Europe’s Troubled Skies

Air traffic controller (ATC) strikes – causing massive delays and thousands of cancellations — have become a Europe-wide phenomenon of late but those delays have paled into insignificance compared with the disruption caused by the continent’s air traffic management’s (ATM) inefficiencies, reports Quebec editor, Mike Dunbar in this week’s digital edition of Canadian Travel Press.

According to Pete Curran, IATA’s assistant ATM director, European passengers suffered more than 14 million minutes of delay in 2015; the bulk of which was due to the inefficiencies, with one million due to strike action and a further 300,000 minutes caused by ATM system failures.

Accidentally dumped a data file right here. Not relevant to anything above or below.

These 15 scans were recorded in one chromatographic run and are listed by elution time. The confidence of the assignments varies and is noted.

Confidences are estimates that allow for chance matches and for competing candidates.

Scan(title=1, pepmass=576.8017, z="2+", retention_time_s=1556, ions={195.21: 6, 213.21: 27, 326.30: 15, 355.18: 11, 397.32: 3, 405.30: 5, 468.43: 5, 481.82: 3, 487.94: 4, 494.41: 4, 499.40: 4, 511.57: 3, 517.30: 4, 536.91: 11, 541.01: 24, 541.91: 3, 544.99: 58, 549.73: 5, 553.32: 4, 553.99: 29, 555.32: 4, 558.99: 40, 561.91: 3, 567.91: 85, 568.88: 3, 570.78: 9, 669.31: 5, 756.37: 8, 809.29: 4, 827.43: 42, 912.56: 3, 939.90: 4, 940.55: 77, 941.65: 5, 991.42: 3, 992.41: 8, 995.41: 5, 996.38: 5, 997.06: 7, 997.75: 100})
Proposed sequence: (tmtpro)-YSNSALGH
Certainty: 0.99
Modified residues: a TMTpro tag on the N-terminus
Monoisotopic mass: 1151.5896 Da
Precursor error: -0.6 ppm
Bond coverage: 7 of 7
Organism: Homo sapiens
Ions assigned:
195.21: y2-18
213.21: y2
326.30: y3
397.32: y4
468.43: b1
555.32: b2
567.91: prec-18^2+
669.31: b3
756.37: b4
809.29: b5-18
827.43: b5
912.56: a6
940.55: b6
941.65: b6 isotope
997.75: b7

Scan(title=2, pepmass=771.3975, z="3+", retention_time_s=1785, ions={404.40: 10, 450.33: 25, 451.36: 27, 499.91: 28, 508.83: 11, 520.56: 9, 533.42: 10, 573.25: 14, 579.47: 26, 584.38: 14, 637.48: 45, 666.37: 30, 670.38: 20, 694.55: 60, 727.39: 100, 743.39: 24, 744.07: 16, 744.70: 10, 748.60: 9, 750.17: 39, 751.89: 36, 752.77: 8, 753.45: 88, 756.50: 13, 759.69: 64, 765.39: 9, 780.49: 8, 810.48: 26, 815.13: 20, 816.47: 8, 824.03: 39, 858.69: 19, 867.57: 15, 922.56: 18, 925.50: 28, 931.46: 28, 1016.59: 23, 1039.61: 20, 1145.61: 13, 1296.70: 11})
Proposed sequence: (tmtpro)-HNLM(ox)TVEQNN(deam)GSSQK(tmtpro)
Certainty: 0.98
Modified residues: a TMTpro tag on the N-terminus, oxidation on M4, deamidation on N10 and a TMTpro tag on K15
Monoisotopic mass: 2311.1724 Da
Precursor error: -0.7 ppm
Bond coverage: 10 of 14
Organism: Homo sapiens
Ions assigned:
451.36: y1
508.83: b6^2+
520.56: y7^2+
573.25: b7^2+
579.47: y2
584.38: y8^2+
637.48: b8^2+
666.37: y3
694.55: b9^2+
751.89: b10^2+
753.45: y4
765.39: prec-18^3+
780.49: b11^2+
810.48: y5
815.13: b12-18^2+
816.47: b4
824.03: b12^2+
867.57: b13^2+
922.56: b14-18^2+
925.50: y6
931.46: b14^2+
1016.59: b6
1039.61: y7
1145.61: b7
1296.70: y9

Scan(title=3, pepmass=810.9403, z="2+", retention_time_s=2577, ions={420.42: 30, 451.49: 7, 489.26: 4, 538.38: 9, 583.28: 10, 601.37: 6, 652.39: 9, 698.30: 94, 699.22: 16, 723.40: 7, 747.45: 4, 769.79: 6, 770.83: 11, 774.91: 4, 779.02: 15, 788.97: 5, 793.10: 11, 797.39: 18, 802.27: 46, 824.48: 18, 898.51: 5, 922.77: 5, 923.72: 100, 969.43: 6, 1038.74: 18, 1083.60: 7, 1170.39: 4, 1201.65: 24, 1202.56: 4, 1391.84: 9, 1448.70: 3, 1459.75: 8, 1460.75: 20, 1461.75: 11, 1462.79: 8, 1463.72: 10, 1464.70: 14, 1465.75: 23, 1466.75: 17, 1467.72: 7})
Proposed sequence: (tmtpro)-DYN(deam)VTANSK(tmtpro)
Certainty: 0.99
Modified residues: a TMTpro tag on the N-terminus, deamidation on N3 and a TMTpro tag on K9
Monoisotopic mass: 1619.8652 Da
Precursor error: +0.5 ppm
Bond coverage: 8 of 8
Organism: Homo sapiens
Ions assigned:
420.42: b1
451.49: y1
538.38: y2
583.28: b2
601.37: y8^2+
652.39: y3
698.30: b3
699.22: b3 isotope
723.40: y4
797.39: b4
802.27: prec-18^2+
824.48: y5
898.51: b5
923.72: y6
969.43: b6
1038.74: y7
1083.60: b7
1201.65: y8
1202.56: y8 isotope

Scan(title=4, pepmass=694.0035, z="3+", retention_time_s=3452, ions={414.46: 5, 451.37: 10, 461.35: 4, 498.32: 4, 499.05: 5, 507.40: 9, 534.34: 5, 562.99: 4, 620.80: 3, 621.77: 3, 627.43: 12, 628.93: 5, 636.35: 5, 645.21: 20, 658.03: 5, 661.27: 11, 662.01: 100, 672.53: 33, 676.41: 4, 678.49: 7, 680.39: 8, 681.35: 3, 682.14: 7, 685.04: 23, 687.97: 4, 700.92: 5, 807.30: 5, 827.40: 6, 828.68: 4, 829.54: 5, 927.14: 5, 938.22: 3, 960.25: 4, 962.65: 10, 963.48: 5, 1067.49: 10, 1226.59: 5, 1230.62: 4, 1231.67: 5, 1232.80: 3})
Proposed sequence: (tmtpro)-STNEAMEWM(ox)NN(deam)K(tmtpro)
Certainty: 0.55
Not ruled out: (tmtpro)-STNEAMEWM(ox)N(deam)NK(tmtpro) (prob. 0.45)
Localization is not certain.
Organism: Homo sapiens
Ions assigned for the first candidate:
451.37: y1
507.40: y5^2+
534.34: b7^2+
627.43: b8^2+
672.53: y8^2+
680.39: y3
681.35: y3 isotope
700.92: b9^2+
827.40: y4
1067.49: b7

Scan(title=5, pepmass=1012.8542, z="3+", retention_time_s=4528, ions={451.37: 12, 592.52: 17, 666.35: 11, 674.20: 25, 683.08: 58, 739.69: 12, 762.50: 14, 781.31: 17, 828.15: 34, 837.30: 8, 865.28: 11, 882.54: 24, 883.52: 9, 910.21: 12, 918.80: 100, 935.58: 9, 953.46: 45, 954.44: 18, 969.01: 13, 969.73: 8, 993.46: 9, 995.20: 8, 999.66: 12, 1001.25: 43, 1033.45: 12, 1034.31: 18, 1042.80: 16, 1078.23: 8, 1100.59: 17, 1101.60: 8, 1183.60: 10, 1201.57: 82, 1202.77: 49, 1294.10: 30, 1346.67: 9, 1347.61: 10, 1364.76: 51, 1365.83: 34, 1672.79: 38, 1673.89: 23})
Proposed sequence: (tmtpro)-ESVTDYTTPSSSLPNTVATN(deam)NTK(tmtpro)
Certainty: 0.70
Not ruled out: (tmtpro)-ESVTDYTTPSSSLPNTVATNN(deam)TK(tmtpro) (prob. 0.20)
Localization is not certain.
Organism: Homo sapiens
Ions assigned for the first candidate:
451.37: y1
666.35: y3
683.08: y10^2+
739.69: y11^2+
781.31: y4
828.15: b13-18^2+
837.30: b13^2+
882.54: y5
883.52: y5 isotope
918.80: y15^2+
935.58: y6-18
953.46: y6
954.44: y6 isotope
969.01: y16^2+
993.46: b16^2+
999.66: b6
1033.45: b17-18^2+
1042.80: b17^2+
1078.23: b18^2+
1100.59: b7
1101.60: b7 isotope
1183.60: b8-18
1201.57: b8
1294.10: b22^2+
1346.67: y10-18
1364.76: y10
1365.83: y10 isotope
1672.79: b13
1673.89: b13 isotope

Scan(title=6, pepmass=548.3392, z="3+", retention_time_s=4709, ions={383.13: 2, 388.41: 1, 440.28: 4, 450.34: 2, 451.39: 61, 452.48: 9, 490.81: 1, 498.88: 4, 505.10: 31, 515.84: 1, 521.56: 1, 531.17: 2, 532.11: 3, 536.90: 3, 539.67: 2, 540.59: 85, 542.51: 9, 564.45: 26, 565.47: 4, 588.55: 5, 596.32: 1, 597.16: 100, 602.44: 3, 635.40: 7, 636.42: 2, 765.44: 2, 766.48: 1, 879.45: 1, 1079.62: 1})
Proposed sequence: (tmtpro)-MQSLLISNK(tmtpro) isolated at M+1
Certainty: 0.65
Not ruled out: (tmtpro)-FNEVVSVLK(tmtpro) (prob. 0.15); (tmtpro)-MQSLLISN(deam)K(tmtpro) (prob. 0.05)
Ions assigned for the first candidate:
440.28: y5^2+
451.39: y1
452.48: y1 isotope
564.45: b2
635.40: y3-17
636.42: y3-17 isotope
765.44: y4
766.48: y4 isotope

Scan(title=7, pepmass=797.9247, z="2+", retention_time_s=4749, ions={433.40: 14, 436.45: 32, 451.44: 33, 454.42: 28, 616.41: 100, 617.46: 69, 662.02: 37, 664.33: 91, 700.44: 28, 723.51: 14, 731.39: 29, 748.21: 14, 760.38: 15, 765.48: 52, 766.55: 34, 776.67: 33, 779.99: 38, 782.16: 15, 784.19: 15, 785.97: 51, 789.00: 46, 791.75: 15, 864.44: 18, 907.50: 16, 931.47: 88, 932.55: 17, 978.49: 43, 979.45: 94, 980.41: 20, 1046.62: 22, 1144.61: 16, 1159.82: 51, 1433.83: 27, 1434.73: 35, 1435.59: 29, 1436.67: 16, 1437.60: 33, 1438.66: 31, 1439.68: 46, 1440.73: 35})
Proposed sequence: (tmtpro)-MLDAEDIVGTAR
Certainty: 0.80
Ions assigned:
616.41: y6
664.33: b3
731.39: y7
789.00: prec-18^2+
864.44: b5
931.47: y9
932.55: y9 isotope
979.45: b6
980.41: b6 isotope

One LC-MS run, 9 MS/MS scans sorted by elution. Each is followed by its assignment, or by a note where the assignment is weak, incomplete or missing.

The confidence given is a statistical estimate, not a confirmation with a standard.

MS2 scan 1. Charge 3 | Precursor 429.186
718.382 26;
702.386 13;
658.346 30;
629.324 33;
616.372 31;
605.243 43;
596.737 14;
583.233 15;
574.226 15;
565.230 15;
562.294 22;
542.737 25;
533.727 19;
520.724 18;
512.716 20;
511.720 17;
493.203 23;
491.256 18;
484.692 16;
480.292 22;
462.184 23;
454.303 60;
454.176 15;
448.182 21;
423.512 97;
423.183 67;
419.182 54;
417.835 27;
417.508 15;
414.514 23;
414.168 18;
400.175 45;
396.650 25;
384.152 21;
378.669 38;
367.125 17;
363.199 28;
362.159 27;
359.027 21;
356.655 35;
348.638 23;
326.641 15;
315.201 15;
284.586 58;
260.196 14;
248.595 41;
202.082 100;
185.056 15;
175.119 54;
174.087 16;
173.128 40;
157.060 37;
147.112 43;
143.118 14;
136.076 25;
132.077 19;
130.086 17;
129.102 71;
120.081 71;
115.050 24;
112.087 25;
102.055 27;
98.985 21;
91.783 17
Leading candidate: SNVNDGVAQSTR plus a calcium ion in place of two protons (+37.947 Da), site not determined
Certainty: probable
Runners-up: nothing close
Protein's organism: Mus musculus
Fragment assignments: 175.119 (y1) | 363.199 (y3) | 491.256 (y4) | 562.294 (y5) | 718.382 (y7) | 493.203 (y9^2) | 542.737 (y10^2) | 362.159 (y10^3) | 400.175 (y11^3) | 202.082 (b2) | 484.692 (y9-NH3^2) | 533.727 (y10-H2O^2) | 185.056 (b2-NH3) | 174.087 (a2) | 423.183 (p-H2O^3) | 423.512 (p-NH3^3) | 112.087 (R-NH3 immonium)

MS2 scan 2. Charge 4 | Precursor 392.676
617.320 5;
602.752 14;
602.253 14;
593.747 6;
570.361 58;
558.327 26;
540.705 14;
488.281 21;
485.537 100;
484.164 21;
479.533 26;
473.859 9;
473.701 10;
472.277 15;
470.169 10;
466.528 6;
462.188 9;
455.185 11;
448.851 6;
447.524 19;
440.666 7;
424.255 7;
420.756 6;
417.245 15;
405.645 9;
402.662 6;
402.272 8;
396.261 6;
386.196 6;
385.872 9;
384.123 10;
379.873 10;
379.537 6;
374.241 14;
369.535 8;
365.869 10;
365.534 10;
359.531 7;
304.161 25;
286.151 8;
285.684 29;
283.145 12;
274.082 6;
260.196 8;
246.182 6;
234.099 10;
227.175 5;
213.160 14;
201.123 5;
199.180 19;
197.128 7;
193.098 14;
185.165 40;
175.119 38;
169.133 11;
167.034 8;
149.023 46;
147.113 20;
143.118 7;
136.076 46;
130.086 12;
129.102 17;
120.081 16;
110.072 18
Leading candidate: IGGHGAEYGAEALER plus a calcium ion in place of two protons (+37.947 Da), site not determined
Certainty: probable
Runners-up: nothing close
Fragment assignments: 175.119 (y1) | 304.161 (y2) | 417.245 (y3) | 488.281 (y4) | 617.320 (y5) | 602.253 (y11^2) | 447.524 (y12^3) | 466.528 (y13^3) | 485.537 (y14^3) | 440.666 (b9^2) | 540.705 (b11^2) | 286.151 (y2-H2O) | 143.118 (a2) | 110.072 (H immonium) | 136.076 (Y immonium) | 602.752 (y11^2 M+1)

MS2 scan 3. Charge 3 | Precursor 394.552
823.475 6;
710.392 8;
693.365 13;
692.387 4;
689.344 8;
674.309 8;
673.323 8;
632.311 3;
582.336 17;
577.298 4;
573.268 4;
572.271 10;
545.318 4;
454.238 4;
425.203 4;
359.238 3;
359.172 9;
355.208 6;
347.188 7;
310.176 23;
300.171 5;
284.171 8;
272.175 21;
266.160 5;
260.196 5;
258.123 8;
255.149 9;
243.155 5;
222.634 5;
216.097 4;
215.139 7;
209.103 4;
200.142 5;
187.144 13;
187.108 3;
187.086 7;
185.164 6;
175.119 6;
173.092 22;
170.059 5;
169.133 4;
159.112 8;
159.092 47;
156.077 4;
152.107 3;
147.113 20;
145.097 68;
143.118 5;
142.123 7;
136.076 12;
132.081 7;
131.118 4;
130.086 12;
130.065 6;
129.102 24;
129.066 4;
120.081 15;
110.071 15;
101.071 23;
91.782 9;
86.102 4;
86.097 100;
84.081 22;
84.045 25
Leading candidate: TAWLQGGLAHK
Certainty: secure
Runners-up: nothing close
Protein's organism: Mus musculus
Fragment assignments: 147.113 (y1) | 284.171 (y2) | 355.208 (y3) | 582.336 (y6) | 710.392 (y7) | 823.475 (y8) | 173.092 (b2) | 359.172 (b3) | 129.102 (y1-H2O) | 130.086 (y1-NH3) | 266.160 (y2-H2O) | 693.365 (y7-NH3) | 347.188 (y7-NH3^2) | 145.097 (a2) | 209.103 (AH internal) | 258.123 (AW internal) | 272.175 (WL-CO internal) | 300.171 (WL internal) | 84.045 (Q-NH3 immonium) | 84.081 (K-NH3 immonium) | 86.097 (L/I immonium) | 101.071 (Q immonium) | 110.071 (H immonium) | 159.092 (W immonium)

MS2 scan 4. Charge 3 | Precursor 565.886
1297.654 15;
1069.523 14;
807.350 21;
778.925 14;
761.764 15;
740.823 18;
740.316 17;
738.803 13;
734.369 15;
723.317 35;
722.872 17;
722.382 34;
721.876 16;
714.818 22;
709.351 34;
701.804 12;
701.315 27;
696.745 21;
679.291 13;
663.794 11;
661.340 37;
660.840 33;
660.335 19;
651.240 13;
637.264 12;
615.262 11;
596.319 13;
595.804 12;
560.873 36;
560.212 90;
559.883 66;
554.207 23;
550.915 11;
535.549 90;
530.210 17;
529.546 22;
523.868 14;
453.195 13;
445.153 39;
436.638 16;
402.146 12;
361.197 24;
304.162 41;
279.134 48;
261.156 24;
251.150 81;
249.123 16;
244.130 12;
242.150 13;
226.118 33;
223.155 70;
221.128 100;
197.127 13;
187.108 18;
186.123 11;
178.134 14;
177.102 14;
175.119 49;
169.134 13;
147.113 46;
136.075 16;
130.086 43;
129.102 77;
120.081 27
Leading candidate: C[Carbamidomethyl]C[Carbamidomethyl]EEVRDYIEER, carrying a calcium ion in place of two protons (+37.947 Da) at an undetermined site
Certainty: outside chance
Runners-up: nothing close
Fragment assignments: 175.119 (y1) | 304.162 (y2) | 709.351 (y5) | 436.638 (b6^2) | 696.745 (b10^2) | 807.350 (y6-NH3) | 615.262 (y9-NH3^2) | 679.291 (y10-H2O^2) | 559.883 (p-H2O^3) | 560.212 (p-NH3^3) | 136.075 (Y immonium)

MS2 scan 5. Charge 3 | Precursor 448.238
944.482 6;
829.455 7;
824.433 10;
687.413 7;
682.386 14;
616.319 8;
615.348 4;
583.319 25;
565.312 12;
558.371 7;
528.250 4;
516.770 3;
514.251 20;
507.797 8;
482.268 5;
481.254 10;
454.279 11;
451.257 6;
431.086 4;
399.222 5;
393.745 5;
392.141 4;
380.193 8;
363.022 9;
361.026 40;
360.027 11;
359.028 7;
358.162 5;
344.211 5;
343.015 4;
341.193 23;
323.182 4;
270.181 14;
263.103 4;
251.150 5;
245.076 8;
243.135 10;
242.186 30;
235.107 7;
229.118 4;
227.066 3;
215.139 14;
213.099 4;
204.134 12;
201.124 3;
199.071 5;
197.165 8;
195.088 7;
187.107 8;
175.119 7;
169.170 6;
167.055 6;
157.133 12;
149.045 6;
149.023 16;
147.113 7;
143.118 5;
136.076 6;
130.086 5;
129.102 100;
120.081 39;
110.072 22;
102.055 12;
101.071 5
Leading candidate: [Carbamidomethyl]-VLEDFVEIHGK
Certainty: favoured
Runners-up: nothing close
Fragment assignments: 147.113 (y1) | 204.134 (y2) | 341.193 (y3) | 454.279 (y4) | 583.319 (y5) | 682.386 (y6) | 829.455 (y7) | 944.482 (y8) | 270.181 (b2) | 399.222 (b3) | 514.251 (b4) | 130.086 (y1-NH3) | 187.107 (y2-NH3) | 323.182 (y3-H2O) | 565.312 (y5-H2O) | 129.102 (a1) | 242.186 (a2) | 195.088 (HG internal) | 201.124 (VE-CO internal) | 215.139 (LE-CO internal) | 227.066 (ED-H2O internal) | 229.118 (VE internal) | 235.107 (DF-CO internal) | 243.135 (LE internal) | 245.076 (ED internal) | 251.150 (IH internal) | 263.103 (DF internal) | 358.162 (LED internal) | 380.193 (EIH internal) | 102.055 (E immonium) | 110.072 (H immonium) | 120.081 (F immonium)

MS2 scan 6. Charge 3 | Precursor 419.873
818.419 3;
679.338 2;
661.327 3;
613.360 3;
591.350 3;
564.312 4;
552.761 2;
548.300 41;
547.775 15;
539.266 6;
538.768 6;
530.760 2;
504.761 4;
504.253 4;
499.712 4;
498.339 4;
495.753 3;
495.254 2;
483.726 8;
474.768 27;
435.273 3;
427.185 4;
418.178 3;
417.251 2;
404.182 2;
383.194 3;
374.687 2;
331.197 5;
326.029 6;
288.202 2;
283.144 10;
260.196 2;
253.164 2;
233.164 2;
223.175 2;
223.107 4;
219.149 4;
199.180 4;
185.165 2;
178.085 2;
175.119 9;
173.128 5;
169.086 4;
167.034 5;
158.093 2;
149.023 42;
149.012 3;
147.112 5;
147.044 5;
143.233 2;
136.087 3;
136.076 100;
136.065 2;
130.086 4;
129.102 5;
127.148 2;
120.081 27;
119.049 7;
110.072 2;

To put that figure in perspective, Curran quipped that during 14 million minutes one could watch the original Star Wars trilogy 37,000 times or build five more of Dubai’s iconic Burj Khalifa skyscraper.

Curran said the Single European Sky (SES) solution to the problem was devised to reform the system but that was in 1999 and the SES is still blocked as member states, unwilling or unable to cede sovereignty over their skies, continue to drag their feet.

“The situation can be characterized as largely one of conflict and vested interest resulting in a lack of political willingness to make reforms, while key stakeholders are not convinced of the need to modernize and don’t pay the price for poor performance,” explained Curran.

That burden is squarely on the airlines, he pointed out, adding. “Operating in a fiercely competitive environment and funding the entire system, they seek the capacity, environmental, safety and cost-efficiency improvements that European airspace desperately needs.”

For the full story, check out this week’s digital edition of Canadian Travel Press by clicking here.